Malek: I think we both started to dive into the psychology of these detectives who become obsessed with finding their suspect and how what may seem to be this selfless act can end up being a bit self-serving. I just found it to be such a complex tightrope for these guys, balancing what part of this is for the detective and what part is for a more altruistic cause. There’s this place where personal conviction takes over public service, and these characters are constantly butting up against both sides. You’re faced with certain things you may not want to see but these guys have to put themselves in that place to get through their day.

Washington: I once worked on another film years ago and I went out with a detective just to get a sense of how it goes. We went out on a call of a man that was in front of his house on the porch with a shotgun. We pulled up and the detective told me ‘sit tight’ — needless to say, I was going to sit tight — and he got out to deal with it.

As he got out, another car came screeching up and two people got out, yelling and screaming. I’m watching this situation unfold. As it turned out, these were the grandchildren of the guy with the shotgun. The detective had no idea who they were, what potential danger was going to come from this guy, and he defused the whole thing. He didn’t pull out his gun. He could have. He could have fired. The guy could have fired at him. It could have been a disaster in the wrong hands. I was like, ‘Man, this is life-and-death from moment to moment. This is real bravery.’

I was shook. But that’s the reality of what they have to deal with every day. And what does that do to you? I’ll tell you what it did to me: It made me respect what they do and want to celebrate that. Because of the work they do, we have the freedom to complain.

Malek as Jim Baxter at a phone booth
Malek as Jim Baxter in “The Little Things”
(Nicola Goode / Warner Bros. Pictures)

Denzel, this is the kind of mid-range adult-oriented studio movie that has always been the bread and butter of your career but has become increasingly rare. As that kind of material has moved to TV and streaming, has it gotten any harder to find film projects that engage you?

Washington: I don’t think it’s rare — it’s just shifted where it gets made. There’s a shortage of good material right now and with streaming and everything else, content is king. So if you have good material, it’s probably easier to get it made now than it was under the old system where each studio was only going to make eight or 10 films a year. I think with streaming, it’s actually made it a little easier for a film like this to get made for a theatrical release.

There’s an old saying, “If it ain’t on the page, it ain’t on the stage.” I think that’s still the case. It starts with the material, not with the platform that it’s going to be seen on. I mean, if I’m asked to do “Othello” for whatever streaming service, then it’s something I’ll think about because it’s Shakespeare.

I don’t know if that’s a real thing but that would be amazing.

Washington: [laughs] Well, we’ve got Macbeth in the can. [Washington is set to star opposite Frances MacDormand in “The Tragedy of Macbeth,” directed by Joel Coen.] One at a time.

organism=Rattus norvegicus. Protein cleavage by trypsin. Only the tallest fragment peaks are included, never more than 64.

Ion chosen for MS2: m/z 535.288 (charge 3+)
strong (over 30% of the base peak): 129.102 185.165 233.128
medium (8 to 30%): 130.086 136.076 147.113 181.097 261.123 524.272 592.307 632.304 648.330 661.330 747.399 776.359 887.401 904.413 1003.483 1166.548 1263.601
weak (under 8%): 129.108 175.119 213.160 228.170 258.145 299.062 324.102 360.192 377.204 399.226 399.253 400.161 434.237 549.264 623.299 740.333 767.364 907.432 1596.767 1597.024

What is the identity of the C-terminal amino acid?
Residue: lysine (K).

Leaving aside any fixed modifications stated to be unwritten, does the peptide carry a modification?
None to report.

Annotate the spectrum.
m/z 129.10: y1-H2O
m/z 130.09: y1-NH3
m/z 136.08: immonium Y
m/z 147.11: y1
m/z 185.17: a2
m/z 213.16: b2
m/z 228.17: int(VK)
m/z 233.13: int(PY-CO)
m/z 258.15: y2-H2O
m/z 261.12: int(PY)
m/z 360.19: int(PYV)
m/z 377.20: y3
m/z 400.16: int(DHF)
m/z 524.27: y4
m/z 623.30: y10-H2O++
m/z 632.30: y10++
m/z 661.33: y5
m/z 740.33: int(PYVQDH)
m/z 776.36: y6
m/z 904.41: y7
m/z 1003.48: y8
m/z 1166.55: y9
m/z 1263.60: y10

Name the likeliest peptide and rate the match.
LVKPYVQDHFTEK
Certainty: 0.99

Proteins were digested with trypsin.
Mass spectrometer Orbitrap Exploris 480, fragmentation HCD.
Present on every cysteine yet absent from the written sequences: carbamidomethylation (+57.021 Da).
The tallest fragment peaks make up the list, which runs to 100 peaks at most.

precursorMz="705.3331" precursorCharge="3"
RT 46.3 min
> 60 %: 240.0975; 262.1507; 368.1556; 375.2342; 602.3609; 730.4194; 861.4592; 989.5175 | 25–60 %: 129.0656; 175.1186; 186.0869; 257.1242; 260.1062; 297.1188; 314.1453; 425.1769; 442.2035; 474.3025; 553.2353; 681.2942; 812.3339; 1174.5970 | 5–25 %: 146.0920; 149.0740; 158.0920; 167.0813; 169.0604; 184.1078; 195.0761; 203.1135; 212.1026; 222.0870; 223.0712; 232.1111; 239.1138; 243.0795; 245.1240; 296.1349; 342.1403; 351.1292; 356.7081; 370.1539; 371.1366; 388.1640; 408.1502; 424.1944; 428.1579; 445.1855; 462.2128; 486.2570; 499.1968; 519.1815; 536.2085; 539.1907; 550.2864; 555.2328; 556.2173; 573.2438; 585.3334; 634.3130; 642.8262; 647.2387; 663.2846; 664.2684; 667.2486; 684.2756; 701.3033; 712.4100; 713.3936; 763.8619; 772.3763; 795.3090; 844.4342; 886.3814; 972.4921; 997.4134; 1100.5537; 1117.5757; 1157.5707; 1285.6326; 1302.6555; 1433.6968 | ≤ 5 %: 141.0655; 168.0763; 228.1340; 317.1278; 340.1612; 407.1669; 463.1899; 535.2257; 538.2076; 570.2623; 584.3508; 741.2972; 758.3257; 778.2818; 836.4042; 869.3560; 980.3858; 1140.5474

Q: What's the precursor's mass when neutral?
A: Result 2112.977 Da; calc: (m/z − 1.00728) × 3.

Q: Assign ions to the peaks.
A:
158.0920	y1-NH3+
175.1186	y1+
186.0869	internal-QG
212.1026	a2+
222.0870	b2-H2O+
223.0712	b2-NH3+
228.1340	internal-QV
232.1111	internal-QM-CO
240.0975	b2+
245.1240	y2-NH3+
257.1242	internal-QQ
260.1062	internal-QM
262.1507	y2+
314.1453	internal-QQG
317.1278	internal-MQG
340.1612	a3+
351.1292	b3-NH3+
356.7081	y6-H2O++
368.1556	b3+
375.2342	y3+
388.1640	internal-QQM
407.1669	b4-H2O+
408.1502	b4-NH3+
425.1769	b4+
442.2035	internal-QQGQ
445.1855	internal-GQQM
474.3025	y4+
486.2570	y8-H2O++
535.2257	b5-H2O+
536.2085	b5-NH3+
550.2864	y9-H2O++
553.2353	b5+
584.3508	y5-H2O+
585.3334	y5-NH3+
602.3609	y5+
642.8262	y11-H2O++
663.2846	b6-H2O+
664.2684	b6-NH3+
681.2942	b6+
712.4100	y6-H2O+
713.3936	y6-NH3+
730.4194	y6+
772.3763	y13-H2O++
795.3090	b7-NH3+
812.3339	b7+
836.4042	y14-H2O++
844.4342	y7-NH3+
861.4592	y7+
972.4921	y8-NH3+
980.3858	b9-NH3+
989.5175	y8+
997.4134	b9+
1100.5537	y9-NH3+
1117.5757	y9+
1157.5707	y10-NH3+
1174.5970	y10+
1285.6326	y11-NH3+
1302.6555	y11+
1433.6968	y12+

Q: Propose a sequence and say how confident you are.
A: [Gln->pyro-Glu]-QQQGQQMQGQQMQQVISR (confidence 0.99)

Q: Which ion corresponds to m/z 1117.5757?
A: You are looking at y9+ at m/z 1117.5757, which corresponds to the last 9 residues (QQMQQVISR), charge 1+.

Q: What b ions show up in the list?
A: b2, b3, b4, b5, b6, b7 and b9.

When Warner Bros. announced it was moving its entire 2021 theatrical slate to day-and-date release on HBO Max, starting with “The Little Things,” it sent shockwaves through the industry. What was your initial reaction when you heard that news?

Washington: Well, we’ll see what happens. This is a one-off. This is a unique set of circumstances. There’s never been a pandemic like this. So what’s going to happen two years from now, we’ll see. This is a unique year and everybody is having to make decisions on the fly.

Malek: Of course, I would have loved to have seen this on the big screen. Unfortunately, we don’t live in a world where that’s a possibility right now without putting people in harm’s way so you just have to factor that into everything.

Rami, you’re the villain in the next James Bond movie, “No Time to Die,” which is coming out in October after being delayed for more than a year. Denzel, you’re currently directing your next film, “Journal for Jordan.” Are you both confident that moviegoing will eventually return to some semblance of normal? Or do you worry the pandemic could permanently pull audiences away from theaters?

Malek: I do look forward to the day when we’re all back in movie theaters because that’s something that I think so many of us are in dire need of and nostalgic for, that experience that’s part of our fabric.

Washington: No matter what the circumstances are, there are always going to be naysayers and worriers and this and that. I don’t live my life that way. I don’t live my life in fear of what might happen. I live my life in a faithful way.

I have a feeling it’s going to be just the opposite. I think people are going to be eager to get together again, to have communal experiences and laugh and cry and cheer together when it’s safe. I don’t think that’s going away. Everybody you talk to now can’t wait to go outside. The question is when you can go back outside, what will you do? It’s our job as actors, as filmmakers, to make the best films we can and present good options for when we do go back outside.


This interview has been condensed and edited.